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Opinions & Interviews

1 Mar 2019

Belarus president in favor of supporting native language

Belarus president in favor of supporting native language

MINSK, 1 March (BelTA) – A native language makes a nation different from other nations. This is why it is necessary to support it. Belarus President Alexander Lukashenko made the statement as he met with representatives of the general public and expert community, Belarusian and foreign mass media on 1 March, BelTA has learned.

“Our language is what makes us different from Russians and other ones, it is an attribute of every nation,” Alexander Lukashenko said.

“The Belarusian language is my native language for me. Just like the Russian language. The Russian language is also our language,” Alexander Lukashenko remarked. He made it clear he does not want to match the two languages against each other since Belarusian citizens speak both of them as a native language.

The president said that no other nation has made such a huge contribution to the development of the Russian language as Belarusians. As an example he mentioned a Russian language academic excellence competition in Russia where Belarusian participants won every nomination. In his opinion, this legacy should not be abandoned. “Yes, as it happens, we probably speak Russian better than we do Belarusian. And we speak it more frequently,” added the head of state.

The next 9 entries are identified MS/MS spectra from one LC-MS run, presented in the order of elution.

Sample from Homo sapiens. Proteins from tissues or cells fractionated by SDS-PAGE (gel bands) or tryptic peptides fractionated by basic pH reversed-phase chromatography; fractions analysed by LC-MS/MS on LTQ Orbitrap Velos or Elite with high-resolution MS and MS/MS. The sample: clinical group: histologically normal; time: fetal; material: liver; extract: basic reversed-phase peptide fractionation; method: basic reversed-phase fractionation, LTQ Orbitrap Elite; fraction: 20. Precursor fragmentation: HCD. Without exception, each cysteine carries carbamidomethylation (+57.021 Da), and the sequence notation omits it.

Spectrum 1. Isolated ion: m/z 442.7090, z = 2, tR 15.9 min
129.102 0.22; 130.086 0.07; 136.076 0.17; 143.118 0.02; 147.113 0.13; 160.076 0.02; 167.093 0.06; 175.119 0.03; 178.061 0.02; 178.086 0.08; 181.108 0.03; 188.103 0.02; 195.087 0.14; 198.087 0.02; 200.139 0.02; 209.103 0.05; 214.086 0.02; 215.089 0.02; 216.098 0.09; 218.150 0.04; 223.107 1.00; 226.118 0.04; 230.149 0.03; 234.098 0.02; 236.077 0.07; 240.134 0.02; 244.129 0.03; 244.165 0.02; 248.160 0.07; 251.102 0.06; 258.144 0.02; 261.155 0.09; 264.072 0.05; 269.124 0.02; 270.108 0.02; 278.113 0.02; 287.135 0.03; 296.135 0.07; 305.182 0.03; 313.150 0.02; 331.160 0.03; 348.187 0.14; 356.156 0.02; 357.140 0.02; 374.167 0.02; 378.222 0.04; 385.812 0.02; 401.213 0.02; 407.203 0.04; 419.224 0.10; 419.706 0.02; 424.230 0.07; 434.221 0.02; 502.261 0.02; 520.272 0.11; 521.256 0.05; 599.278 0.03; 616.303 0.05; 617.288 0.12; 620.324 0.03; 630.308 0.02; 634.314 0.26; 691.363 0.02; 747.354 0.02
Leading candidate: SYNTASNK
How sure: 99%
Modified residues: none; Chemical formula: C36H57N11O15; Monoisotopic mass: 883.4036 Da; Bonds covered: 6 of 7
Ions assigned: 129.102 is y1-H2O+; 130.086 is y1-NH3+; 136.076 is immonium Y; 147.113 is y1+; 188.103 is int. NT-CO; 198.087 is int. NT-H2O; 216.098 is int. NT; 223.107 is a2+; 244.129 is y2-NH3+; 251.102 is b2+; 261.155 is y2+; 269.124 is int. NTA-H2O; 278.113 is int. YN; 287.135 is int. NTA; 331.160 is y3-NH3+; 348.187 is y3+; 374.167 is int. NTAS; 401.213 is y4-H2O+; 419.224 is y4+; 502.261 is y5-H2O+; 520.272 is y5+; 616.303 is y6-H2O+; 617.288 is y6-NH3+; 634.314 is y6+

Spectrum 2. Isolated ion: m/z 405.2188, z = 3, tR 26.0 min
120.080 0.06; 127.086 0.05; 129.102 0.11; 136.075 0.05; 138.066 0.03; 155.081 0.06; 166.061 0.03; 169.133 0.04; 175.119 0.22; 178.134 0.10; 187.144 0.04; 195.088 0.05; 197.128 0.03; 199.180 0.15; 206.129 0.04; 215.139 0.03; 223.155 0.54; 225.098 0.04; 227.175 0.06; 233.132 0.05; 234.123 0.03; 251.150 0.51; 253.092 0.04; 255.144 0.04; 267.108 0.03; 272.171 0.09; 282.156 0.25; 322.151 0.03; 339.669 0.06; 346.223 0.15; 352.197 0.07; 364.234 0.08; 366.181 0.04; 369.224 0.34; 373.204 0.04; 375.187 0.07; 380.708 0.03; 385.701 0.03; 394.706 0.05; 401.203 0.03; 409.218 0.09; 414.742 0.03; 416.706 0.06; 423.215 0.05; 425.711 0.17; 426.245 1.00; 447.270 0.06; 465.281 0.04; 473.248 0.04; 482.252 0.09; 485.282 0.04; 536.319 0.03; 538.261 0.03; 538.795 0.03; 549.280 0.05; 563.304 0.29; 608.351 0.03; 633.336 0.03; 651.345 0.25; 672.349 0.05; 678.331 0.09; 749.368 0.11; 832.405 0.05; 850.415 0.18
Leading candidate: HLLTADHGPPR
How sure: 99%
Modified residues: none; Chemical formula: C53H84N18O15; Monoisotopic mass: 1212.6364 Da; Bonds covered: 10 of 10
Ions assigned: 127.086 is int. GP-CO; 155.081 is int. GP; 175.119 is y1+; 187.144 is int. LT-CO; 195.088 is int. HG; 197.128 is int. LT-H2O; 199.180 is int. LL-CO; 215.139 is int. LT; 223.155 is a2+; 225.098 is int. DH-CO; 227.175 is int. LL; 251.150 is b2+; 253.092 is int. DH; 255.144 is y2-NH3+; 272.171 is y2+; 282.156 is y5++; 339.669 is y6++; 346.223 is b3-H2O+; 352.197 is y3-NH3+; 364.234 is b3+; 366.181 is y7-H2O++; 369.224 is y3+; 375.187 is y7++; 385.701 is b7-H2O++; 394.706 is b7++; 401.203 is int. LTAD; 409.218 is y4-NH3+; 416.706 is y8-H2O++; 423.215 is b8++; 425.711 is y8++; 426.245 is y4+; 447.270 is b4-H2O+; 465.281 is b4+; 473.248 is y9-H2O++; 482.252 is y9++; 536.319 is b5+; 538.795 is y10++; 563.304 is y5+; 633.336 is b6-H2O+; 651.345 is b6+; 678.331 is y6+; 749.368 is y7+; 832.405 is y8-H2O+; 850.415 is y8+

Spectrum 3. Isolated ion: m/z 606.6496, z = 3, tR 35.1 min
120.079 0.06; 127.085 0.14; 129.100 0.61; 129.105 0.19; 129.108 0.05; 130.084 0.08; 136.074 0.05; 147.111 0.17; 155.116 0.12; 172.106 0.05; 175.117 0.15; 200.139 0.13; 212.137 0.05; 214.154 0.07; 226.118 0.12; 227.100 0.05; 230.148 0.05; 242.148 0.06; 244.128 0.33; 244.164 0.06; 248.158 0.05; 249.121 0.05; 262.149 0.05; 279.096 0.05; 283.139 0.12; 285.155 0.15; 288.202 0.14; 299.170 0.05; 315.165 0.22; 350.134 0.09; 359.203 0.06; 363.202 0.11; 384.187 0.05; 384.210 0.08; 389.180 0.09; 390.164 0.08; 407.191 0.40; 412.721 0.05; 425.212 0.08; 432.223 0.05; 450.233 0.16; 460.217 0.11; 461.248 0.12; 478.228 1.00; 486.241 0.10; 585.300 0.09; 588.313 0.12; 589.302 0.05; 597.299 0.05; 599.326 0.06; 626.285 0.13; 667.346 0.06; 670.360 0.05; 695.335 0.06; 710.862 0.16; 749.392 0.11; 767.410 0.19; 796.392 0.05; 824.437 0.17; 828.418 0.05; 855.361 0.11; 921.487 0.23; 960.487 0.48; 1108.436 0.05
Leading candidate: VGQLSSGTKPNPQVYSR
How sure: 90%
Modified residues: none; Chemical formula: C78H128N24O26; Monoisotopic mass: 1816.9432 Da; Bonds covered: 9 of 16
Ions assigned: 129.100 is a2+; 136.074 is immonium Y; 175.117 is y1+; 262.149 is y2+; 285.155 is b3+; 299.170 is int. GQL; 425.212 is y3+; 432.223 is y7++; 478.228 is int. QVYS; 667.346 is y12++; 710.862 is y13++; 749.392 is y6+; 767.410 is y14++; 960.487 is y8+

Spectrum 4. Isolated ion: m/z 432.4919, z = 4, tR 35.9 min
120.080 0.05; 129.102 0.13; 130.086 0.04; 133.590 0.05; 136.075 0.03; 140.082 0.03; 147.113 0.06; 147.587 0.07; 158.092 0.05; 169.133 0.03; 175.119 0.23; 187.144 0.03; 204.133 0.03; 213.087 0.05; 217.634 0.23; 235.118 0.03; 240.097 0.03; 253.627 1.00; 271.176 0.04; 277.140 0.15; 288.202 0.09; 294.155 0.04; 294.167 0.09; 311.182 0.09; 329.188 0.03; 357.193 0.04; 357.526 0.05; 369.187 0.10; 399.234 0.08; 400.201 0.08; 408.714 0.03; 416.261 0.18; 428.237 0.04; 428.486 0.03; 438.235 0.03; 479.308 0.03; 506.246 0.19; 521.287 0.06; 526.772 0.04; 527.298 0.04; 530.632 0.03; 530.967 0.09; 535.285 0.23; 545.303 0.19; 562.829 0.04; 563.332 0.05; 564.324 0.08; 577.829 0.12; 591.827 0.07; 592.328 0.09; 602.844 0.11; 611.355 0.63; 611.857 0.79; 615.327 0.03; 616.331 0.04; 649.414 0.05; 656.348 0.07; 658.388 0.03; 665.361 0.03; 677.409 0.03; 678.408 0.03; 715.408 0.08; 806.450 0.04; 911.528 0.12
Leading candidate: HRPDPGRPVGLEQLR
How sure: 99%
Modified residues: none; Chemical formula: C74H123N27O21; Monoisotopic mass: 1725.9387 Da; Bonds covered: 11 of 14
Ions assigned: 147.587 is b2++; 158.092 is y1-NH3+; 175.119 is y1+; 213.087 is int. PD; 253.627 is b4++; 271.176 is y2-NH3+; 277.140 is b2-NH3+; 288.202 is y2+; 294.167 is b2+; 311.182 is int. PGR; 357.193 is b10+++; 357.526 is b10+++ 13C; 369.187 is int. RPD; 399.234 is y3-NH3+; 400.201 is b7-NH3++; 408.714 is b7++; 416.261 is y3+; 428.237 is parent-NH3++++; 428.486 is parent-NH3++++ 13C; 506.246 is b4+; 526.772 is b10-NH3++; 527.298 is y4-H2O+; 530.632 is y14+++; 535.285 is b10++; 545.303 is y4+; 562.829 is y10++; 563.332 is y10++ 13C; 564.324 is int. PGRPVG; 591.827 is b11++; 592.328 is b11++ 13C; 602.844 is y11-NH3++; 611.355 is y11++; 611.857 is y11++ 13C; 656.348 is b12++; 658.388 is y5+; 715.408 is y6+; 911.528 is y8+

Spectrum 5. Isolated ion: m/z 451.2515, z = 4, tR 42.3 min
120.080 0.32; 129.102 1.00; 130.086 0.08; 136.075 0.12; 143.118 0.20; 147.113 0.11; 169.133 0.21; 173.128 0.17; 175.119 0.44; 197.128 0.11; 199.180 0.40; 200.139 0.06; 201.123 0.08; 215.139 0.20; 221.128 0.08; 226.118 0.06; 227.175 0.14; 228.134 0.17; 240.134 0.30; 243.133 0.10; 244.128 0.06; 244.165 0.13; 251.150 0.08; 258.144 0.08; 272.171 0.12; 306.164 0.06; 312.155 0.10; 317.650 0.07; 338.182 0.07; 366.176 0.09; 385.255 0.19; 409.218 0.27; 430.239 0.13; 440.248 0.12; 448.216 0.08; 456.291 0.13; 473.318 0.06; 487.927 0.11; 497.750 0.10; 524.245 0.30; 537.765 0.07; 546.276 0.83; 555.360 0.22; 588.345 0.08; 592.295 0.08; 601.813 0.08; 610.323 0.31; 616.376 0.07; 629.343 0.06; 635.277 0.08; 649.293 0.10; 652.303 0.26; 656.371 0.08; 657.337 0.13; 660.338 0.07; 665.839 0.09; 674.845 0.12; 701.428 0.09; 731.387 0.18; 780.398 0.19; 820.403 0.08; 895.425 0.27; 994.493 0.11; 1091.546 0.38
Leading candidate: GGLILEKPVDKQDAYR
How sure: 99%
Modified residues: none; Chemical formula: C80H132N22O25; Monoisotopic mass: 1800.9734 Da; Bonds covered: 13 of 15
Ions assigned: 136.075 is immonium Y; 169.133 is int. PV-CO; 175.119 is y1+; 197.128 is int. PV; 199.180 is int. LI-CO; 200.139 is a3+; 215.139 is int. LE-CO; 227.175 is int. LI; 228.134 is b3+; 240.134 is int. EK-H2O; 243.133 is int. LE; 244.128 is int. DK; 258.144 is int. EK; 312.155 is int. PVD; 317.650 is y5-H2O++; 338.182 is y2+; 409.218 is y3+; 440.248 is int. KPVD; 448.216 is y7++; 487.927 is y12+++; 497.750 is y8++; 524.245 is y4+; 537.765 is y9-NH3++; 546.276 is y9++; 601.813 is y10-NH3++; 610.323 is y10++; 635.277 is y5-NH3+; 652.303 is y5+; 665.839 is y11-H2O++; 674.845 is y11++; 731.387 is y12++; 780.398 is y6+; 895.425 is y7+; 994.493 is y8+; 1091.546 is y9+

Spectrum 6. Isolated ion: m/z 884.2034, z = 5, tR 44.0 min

The fact that these matters are being more and more actively discussed was attributed to the newly coined terms “Russian world”, “soft power”, and other ones.

“All talks like that in Russia must be stopped. What do you mean expansion of ‘the Russian world’ at the expense of Belarus?” wondered Alexander Lukashenko. “Our Metropolitan Pavel is a Russian man. And our people are fine with it.” The president went on saying: “We speak Russian, we think like Russians do. Why do you have to force some ‘Russian world’ on Belarus in order to stir up the people?”

Alexander Lukashenko stressed that the matter of the state language had been debated in Belarus and a compromise had been found. He also drew attention to the school curriculum of past years when it contained more English language lessons than Belarusian and Russian ones. “No opposition representative resented this fact. But once the Russian language gets involved, there is shouting all over the place. People should learn to speak English – it is a great drawback if our people don’t know this international language – but we shouldn’t humiliate ourselves,” he stated.

The president also responded to the proposal to issue legislation in two languages. “It would cost extra. And a lot,” Alexander Lukashenko said. “Everyone speaks and understands Russian in Belarus. Should we publish laws in two languages? It could be done but at an extra expense.”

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